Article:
Whether it had to start somewhere, ran low on cash or had a crazy one-off idea, almost every big games studio has worked on some surprising games. A football JRPG, a Shrek tie-in, various kinds of licenses, these largely forgotten titles often reflect periods of uncertainty, when talented studios needed a project to keep the lights on and would work on whatever was going. Some of these games are, of course, terrible. Others, like Irrational’s Tribes Vengeances, are cult classics that have come to be regarded as highpoints for their series. Whatever the story though, they’re all surprising.
Wayne Gretzky Hockey (Bethesda)
These days the idea of a sports game from Bethesda may seem ridiculous, but back in the late 80s it made perfect sense. After all Bethesda’s big break was Gridiron!, the world’s first physics-based sports simulation. The game landed Bethesda a gig helping Electronic Arts on the first Madden title ever made, but the partnership turned sour over EA’s shady practices — as a publisher of both the Gridiron! series and Madden, EA kept delaying the former and nicking the best ideas for the latter. So Bethesda started its own celebrity endorsed sports franchise: Wayne Gretzky Hockey. There’s not much to be said about a 1988 hockey game in 2018, but Wayne Gretzky Hockey is much more than a peculiar footnote in Bethesda’s history.
Along with its two sequels and a few other Bethesda sports games (NCAA Basketball: Road to the Final Four, Hockey League Simulator, PBA Bowling), it serves a reminder of how unpredictable the video games business really is. And how drastically a company’s fortunes in it may change. Bethesda went from being a sports games pioneer to building their very own niche with The Elder Scrolls and Fallout series and topping it off over the last decade with a supple, diverse publishing business. And Wayne Gretzky Hockey, as the studio’s first big franchise, marks the start of this transition.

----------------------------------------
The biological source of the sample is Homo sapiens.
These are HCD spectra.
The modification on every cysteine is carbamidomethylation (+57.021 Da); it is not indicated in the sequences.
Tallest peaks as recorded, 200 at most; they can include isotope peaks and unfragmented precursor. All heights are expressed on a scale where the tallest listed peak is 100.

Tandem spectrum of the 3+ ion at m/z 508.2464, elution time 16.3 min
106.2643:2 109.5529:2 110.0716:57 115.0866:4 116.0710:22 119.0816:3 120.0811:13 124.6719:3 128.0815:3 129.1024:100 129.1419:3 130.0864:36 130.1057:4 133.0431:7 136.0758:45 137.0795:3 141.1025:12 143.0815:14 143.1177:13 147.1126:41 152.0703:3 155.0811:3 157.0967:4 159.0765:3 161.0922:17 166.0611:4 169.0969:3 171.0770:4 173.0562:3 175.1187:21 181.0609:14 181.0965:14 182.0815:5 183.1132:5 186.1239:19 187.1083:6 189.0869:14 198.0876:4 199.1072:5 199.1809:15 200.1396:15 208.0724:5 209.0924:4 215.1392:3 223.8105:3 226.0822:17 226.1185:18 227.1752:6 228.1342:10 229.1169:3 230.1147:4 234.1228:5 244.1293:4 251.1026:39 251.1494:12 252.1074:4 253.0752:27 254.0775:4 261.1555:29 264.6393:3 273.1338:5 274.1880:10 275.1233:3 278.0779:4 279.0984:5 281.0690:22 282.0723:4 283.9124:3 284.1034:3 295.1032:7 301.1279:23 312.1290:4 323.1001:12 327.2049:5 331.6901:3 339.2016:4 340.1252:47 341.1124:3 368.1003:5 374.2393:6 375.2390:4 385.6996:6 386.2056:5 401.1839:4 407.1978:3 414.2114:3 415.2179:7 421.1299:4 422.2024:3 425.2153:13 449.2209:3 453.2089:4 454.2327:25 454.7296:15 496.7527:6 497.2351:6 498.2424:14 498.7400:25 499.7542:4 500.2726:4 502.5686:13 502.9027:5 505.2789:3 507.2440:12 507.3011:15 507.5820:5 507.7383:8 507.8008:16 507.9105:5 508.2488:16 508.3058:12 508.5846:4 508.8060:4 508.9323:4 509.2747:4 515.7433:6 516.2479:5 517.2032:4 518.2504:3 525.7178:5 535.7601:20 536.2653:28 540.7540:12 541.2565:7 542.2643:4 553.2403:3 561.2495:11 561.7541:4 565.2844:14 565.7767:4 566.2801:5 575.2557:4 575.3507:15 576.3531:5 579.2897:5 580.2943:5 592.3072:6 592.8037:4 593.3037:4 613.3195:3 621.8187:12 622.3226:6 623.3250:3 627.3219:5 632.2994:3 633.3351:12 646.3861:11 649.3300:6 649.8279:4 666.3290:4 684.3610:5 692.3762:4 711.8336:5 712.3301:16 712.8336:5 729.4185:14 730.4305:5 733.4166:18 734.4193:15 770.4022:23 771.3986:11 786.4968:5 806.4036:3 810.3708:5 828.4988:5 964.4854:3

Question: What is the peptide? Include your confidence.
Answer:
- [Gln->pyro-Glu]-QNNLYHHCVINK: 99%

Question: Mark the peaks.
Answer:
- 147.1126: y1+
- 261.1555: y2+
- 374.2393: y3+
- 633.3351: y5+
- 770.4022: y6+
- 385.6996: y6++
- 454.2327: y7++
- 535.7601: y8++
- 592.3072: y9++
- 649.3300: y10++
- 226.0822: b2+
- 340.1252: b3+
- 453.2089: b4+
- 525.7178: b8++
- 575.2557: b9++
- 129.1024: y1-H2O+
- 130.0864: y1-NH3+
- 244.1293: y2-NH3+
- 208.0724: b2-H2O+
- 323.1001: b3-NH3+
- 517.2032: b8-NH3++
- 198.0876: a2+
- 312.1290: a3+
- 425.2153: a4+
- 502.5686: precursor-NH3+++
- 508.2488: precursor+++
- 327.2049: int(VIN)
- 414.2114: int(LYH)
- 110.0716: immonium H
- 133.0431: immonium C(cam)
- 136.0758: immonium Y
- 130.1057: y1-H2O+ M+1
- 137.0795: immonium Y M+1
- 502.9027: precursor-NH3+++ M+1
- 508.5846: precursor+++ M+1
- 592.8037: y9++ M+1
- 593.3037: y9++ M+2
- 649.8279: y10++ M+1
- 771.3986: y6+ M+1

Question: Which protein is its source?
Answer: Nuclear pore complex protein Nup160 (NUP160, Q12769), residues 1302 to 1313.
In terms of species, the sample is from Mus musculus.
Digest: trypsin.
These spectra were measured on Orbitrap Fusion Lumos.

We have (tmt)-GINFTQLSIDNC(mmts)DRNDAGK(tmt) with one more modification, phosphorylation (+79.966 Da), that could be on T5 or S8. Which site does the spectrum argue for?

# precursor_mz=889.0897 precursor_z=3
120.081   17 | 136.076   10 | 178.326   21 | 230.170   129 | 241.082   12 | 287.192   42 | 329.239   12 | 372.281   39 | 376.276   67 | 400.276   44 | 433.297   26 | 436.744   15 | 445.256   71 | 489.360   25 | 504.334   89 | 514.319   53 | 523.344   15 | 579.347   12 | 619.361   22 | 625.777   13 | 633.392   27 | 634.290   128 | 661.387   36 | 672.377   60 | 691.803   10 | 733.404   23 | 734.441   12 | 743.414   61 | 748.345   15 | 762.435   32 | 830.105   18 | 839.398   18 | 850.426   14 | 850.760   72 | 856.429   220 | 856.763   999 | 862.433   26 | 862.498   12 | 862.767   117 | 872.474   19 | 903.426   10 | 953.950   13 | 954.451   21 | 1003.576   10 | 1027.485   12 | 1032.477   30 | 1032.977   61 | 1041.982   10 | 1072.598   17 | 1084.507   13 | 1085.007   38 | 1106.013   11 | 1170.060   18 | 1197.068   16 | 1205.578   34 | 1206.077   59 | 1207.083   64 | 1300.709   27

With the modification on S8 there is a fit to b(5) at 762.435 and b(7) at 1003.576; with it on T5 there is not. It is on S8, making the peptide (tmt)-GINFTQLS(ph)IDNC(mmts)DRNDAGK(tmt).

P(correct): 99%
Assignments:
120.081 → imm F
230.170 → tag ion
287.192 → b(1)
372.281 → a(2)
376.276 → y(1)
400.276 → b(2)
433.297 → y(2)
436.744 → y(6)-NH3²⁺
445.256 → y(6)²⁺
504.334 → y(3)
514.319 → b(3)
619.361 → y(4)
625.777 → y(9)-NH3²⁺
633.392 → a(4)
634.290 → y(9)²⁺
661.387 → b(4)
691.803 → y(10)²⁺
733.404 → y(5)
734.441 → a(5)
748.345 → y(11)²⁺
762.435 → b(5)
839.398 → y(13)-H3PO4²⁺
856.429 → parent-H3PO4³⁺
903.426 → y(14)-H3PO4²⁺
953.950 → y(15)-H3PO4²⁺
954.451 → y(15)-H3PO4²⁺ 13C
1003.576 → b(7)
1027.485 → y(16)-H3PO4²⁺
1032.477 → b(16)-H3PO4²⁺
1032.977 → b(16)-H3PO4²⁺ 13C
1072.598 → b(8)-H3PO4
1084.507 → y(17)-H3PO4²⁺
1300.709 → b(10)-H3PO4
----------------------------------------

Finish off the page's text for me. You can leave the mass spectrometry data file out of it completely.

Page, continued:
World Fantasista (Squaresoft)
Squaresoft is loved primarily for genre-defining JRPGs like the Final Fantasy series, Chrono Trigger and Vagrant Story, but it toyed with the idea of expanding into new markets long before the merger with Enix or the acquisition of Eidos.
The launch of PlayStation 2 in the early 2000s gave Squaresoft a chance to reinvent itself by betting big on diversification. Among the first few games released by Square on PS2 were The Bouncer (a beat’em up with Final Fantasy-esque motley crew of characters), Driving Emotion Type-S (a racing game taking advantage of Gran Turismo 3’s absence) and, arguably most off-kilter, World Fantasista.
World Fantasista was a football game meant to compete with the FIFA and ISS/PES series, but its biggest claim to fame was being made by Squaresoft. That is to say: it wasn’t great. Like The Bouncer and Driving Emotion Type-S before it, World Fantasista pushed the envelope in terms of graphics and not much else. It couldn’t compete with PES on the pitch, nor with FIFA when it came to the licensed content. Squaresoft managed to strike a licensing deal with only 35 national teams in the game, and World Fantasista was never released outside of Japan.
Auto Modellista (Capcom)
Squaresoft wasn’t the only Japanese company trying new things on PS2.
Auto Modellista was a weird mixture: a fairly realistic racing simulator betrayed in its ambitions by cartoonish, cel-shaded graphics. But that dissonance wasn’t its fatal flaw. Auto Modellista simply wasn’t a very good racing game. Capcom put a lot of work into letting players tinker with their in-game cars before the race, but what happened on the track rarely resembled a simulation-esque driving experience. The widely-criticized handling dynamics ruined Auto Modellista’s chances at competing with Gran Turismo 3 and its peers. But Capcom didn’t give up that easily.